Simon Podmore begins this book on Søren Kierkegaard with an extended discussion of Jacob Epstein’s sculpture Jacob and the Angel (1941). He writes, “the statue does not depict Jacob struggling as such, but rather a Jacob who has struggled and who now hangs drained and weary in the embrace of the angel. This is not Jacob conquering God; nor is it the angel asking to be released. The angel holds a depleted Jacob up; Jacob does not have the angel in his grasp.” Podmore’s interpretation of this sculpture sums up his reading of Kierkegaard’s notion of “spiritual trial” (Anfægtelse) remarkably succinctly given that it takes him 270 pages to unpack it. Anfægtelse, which could also mean temptation, trial, or struggle, takes place when the believer wrestles with God and with the self, seeking to overcome his or her own weakness and to know God’s presence more intimately, especially in the face of God’s apparent absence. Even though mystics sometimes talk about being “overshadowed and overwhelmed” by God, Podmore writes, spiritual trial “also reveals a sense that God’s omnipotence withdraws, out of love, in order to create the space for something other than God to become itself.” The Spirit is restless, Kierkegaard said, and this restlessness produces Anfægtelse which, however painful it may be, is a genuine and ultimately positive expression of sincere spirituality.
As he elaborates on the notion of spiritual trial, Podmore takes us on a journey through what Kierkegaard called “the old Devotional books,” represented here by Johnannes Tauler (1300-1361), the anonymous Theologia Deutsch (late 14th century), Martin Luther (1483-1546), Johann Arndt (1555-1621) and Jakob Böhme (1575-1624). These mystics developed their own notions of Anfechtung, or struggling with God, which Kierkegaard drew on heavily. If it does not end in sin, Anfechtung culminates in Gelassenheit, meaning releasement, or becoming nothing before God. “To die to self,” Tauler wrote, means “to totally give up all self-seeking, all multiplicity. … And whosoever totally dies to self, such a one is wholly made alive in God and without any separation.” Before one reaches that point, however, Tauler warns that s/he must pass through “the winter of the soul, … when the heart has gone cold; when it has neither grace, nor God, nor any Godlike things.” “Christ’s soul had to visit hell before it came to heaven,” the Theologia Deutsch put it, and “this is also the path for man’s soul.” Luther experienced this state as one of deep melancholy, or depression, but the Theologia Deutsch reminds us that one must not despair when one feels like this, because God does not abandon us in our suffering: “No, He takes him to Himself and the result is that man does not ask for anything but the eternal Good alone and knows that the eternal Good is exceedingly precious. Yes, it becomes his ecstasy, his peace, his joy, his rest, his fullness.”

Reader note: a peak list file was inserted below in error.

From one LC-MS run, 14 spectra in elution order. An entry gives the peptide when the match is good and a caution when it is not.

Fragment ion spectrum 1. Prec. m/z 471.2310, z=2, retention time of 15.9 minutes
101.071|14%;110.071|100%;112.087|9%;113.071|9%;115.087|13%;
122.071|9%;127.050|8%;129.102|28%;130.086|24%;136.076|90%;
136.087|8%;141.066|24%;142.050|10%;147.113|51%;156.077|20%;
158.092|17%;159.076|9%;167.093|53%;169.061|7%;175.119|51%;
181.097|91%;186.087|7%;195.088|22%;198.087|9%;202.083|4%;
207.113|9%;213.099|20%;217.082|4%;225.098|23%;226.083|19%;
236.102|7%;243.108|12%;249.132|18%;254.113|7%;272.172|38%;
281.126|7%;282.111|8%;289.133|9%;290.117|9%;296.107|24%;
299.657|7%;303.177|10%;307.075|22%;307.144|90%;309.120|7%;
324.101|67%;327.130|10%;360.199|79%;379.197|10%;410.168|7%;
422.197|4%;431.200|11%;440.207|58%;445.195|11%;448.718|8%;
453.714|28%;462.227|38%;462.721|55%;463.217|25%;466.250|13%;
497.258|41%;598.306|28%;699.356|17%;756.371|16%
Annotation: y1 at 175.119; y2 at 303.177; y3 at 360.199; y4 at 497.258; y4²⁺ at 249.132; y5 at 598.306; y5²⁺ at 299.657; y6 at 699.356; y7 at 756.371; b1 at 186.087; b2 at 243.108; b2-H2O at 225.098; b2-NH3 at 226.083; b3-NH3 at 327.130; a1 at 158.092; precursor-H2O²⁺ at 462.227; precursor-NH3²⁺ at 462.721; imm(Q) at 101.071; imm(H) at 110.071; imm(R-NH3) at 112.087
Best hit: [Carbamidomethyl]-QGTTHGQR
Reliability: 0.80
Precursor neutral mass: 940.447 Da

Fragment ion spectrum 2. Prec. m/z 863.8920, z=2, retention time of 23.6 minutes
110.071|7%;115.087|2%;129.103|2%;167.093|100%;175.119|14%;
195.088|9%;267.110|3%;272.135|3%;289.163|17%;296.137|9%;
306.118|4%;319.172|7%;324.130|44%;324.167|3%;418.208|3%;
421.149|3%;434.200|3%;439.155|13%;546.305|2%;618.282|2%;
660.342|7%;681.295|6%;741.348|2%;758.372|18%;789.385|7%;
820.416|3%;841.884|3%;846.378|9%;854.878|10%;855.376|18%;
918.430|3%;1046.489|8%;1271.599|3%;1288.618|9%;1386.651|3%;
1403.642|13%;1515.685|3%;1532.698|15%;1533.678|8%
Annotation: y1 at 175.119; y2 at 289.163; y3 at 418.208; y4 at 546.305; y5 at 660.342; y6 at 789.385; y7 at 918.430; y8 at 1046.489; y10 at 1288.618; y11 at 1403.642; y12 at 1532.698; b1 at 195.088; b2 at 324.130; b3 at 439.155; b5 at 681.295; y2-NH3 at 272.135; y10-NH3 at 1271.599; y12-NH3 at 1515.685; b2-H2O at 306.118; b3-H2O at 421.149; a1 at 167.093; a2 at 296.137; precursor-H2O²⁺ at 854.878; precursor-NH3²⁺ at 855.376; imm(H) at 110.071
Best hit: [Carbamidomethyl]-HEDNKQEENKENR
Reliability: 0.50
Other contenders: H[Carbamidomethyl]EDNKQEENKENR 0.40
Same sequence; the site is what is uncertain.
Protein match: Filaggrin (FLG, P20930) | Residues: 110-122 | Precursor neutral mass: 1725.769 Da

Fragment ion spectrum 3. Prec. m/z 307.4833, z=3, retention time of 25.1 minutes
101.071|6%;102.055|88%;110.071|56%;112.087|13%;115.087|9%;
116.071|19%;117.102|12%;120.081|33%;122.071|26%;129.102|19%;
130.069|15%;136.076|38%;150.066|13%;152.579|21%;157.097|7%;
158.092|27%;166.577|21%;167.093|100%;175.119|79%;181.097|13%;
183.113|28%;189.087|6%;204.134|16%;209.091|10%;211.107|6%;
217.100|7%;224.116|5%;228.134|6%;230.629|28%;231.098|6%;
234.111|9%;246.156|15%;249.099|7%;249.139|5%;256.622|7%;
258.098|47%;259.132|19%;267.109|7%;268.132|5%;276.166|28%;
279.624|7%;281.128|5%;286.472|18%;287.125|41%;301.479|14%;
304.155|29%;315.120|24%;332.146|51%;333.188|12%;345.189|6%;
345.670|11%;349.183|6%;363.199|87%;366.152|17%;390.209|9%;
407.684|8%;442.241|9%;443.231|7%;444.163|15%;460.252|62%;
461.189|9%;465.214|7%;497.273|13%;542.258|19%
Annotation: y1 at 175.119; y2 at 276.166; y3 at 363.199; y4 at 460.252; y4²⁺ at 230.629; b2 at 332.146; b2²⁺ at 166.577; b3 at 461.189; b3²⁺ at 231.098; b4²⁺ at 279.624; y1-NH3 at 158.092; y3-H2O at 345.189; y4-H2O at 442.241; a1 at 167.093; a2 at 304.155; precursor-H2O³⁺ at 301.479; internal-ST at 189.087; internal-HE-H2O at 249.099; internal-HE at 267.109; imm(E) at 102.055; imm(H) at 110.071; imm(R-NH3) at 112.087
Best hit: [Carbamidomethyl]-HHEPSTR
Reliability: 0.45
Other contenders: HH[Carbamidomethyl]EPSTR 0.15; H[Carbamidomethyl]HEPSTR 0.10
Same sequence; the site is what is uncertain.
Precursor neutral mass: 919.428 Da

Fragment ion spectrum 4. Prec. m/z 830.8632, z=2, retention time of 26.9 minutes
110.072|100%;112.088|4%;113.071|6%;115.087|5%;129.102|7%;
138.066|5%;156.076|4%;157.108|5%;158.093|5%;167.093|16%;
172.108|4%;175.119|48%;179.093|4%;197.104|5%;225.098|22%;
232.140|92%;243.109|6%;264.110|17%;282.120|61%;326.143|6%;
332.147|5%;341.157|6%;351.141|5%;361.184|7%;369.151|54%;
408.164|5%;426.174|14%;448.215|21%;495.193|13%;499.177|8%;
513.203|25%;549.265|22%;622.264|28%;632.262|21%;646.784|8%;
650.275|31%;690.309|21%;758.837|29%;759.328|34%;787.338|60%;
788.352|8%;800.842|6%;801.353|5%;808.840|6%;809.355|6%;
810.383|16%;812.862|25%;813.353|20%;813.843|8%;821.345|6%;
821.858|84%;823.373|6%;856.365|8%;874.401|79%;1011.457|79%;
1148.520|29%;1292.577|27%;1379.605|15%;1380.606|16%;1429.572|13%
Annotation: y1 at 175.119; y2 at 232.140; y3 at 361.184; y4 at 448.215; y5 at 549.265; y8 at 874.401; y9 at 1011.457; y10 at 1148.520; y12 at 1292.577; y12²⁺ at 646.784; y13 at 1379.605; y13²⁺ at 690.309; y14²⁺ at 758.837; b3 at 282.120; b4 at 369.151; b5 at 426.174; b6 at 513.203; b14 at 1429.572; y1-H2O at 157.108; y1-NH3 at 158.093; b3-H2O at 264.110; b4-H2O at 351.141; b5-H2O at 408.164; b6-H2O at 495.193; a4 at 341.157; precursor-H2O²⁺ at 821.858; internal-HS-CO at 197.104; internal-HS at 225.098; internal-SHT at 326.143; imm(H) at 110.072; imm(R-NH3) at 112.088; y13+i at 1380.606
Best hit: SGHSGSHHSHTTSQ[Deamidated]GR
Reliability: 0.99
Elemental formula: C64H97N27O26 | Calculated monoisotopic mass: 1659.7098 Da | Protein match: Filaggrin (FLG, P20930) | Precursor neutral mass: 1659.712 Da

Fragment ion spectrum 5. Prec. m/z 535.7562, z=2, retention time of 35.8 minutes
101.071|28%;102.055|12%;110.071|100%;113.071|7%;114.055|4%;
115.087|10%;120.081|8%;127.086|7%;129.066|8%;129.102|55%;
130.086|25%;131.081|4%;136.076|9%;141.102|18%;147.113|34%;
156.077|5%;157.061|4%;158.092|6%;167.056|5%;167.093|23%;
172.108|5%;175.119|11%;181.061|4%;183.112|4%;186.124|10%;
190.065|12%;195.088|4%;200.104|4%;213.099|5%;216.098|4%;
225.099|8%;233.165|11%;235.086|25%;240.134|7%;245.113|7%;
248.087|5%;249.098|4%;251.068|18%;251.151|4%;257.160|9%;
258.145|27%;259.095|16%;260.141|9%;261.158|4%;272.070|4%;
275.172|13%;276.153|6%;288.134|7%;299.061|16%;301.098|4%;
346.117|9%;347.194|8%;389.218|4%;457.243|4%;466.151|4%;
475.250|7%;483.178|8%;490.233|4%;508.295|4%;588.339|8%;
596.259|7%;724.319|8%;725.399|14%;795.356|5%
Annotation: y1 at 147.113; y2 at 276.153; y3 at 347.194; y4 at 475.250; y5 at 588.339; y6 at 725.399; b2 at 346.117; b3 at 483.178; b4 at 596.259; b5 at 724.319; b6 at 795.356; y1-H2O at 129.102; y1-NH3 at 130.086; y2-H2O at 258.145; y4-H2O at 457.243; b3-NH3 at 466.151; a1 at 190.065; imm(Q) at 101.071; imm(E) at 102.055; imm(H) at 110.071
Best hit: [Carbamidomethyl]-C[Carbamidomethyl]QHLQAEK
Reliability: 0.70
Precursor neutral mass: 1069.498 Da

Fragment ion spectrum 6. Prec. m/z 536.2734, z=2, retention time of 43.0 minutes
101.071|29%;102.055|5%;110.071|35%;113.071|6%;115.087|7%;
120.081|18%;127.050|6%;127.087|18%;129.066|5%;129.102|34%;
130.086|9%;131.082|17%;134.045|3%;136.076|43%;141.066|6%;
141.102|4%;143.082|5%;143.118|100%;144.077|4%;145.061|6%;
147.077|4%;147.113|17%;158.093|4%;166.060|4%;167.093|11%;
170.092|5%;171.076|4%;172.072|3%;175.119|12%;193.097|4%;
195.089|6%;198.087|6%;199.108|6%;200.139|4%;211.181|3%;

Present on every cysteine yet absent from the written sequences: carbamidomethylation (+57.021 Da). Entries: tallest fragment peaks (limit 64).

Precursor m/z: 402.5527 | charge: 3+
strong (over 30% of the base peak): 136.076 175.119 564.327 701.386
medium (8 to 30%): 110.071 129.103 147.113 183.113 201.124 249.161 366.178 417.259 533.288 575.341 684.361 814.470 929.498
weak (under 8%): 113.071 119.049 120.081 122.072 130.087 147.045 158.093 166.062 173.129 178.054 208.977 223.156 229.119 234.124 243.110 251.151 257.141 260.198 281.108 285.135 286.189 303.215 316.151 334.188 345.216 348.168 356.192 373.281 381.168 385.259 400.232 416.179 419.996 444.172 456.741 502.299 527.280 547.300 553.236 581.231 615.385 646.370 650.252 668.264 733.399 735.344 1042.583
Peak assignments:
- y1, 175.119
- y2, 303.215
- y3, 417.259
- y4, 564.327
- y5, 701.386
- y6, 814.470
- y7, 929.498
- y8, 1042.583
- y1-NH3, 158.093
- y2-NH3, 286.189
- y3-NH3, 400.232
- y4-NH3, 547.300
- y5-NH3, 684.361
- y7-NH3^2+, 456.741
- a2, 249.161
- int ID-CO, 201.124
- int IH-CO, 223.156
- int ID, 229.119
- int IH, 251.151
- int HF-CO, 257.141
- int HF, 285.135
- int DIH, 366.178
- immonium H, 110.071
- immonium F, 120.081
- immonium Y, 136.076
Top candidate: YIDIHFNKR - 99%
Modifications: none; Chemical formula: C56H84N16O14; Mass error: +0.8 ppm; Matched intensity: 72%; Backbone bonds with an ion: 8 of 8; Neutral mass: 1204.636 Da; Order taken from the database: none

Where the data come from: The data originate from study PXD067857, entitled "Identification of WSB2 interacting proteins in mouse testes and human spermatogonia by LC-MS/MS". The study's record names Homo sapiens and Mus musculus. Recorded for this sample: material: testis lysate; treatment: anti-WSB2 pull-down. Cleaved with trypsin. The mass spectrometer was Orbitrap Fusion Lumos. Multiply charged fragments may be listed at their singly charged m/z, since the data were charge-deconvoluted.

When Kierkegaard thought of spiritual trial, his first thoughts were always of Abraham and Job, whose trials were so extreme that he thought of them as “ordeals”, not as simple trials or temptations. When God asked Abraham to sacrifice Isaac, he was asking him to sin against universal concepts of good and evil. For Abraham, “the ethical is itself the “temptation”: it tempts him away from the will of God and back into the realm of the universal”. Job’s experience is also exceptional. Had he admitted that God was probably right while knowing in his heart that he was innocent, Job would have sinned against God by judging Him. Instead, Job insisted that there must have been something he was missing: if God would only explain Himself everything would become clear. In many ways, Job’s problem is the same as Martin Luther’s famous contrast between the deus absconditus and the deus revelatus – the God of reason and experience might seem to be a harsh and unforgiving deity, but the Bible reveals God as loving and merciful. Luther’s struggle was to hold on to the God of the Bible through faith and not to imagine that God is evil even though He saves so few and condemns so many. The key to surviving spiritual trial, Kierkegaard taught, is to hold on and to trust God even when it seems like He is your enemy, just as Jesus trusted His Father who was sending Him to His death.
Podmore is careful to emphasize that not every Christian should experience spiritual trials, and this is not the only path to holiness. Moreover, he reminds us of Daphne Hampson’s argument that “while men have been able to cultivate a will that is then mortified in relation to God, women have themselves been denied a robust sense of self through their calling (by men) to cultivate virtues of selflessness: self-sacrifice, humility, self-denial, self-emptying (kenosis). Kenosis thereby becomes disempowering for women insofar as it contains no “grammar” for resistance”. Gelassenheit leaves no place for fighting for justice. Podmore concludes, therefore, that “a theology of spiritual trial might also resist the temptation to resolve all desolation into consolation. It is tempting to sublimate spiritual trial (Anfechtung) through releasement (Gelassenheit), but, even in imitatio Christi of “nevertheless, not my will but your will be done”, the nevertheless passes over a vast abyss between self-will and Divine Will. … Full consummation of Gelassenheit, or of transfiguration of the Self as Spirit, resting transparently grounded in God and reflecting the image of God in inverse resemblance, may remain an eschatological vanishing point for those who, for now, struggle to hold on to God in the darkness of night.”